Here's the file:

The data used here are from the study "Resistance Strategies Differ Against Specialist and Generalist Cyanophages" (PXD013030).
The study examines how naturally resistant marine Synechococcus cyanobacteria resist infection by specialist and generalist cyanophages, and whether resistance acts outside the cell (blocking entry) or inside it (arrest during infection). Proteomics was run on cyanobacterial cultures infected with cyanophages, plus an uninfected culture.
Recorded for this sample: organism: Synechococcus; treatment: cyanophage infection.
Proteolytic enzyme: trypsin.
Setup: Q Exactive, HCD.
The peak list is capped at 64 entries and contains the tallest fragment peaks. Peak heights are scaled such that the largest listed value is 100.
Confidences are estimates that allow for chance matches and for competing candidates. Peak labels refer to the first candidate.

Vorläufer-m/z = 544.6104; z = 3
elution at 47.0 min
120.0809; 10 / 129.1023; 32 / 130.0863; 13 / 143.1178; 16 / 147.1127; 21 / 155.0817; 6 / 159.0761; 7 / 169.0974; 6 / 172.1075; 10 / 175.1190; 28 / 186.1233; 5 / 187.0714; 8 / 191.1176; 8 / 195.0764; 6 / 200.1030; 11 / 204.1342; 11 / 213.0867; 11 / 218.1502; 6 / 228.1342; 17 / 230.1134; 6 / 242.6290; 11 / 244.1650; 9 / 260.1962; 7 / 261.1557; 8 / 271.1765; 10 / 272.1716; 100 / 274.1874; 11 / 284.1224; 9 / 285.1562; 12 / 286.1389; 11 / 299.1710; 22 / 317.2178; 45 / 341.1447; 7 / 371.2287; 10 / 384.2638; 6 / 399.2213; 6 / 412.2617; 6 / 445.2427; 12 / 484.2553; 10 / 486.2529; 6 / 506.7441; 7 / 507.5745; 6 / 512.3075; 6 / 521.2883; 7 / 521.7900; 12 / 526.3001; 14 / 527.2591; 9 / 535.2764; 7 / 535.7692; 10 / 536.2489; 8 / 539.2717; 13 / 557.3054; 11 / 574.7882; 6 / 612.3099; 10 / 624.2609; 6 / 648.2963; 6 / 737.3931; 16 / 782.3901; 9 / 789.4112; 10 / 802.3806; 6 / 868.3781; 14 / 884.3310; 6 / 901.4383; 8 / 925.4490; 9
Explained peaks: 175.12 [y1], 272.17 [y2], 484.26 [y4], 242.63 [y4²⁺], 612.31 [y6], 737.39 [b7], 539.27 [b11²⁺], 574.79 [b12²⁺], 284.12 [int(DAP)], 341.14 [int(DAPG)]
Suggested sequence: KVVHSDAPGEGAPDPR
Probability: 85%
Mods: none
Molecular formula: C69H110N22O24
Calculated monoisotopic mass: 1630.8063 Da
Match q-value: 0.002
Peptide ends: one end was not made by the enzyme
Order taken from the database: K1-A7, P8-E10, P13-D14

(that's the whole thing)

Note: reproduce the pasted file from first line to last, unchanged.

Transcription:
The data used here are from the study "Resistance Strategies Differ Against Specialist and Generalist Cyanophages" (PXD013030).
The study examines how naturally resistant marine Synechococcus cyanobacteria resist infection by specialist and generalist cyanophages, and whether resistance acts outside the cell (blocking entry) or inside it (arrest during infection). Proteomics was run on cyanobacterial cultures infected with cyanophages, plus an uninfected culture.
Recorded for this sample: organism: Synechococcus; treatment: cyanophage infection.
Proteolytic enzyme: trypsin.
Setup: Q Exactive, HCD.
The peak list is capped at 64 entries and contains the tallest fragment peaks. Peak heights are scaled such that the largest listed value is 100.
Confidences are estimates that allow for chance matches and for competing candidates. Peak labels refer to the first candidate.

Vorläufer-m/z = 544.6104; z = 3
elution at 47.0 min
120.0809; 10 / 129.1023; 32 / 130.0863; 13 / 143.1178; 16 / 147.1127; 21 / 155.0817; 6 / 159.0761; 7 / 169.0974; 6 / 172.1075; 10 / 175.1190; 28 / 186.1233; 5 / 187.0714; 8 / 191.1176; 8 / 195.0764; 6 / 200.1030; 11 / 204.1342; 11 / 213.0867; 11 / 218.1502; 6 / 228.1342; 17 / 230.1134; 6 / 242.6290; 11 / 244.1650; 9 / 260.1962; 7 / 261.1557; 8 / 271.1765; 10 / 272.1716; 100 / 274.1874; 11 / 284.1224; 9 / 285.1562; 12 / 286.1389; 11 / 299.1710; 22 / 317.2178; 45 / 341.1447; 7 / 371.2287; 10 / 384.2638; 6 / 399.2213; 6 / 412.2617; 6 / 445.2427; 12 / 484.2553; 10 / 486.2529; 6 / 506.7441; 7 / 507.5745; 6 / 512.3075; 6 / 521.2883; 7 / 521.7900; 12 / 526.3001; 14 / 527.2591; 9 / 535.2764; 7 / 535.7692; 10 / 536.2489; 8 / 539.2717; 13 / 557.3054; 11 / 574.7882; 6 / 612.3099; 10 / 624.2609; 6 / 648.2963; 6 / 737.3931; 16 / 782.3901; 9 / 789.4112; 10 / 802.3806; 6 / 868.3781; 14 / 884.3310; 6 / 901.4383; 8 / 925.4490; 9
Explained peaks: 175.12 [y1], 272.17 [y2], 484.26 [y4], 242.63 [y4²⁺], 612.31 [y6], 737.39 [b7], 539.27 [b11²⁺], 574.79 [b12²⁺], 284.12 [int(DAP)], 341.14 [int(DAPG)]
Suggested sequence: KVVHSDAPGEGAPDPR
Probability: 85%
Mods: none
Molecular formula: C69H110N22O24
Calculated monoisotopic mass: 1630.8063 Da
Match q-value: 0.002
Peptide ends: one end was not made by the enzyme
Order taken from the database: K1-A7, P8-E10, P13-D14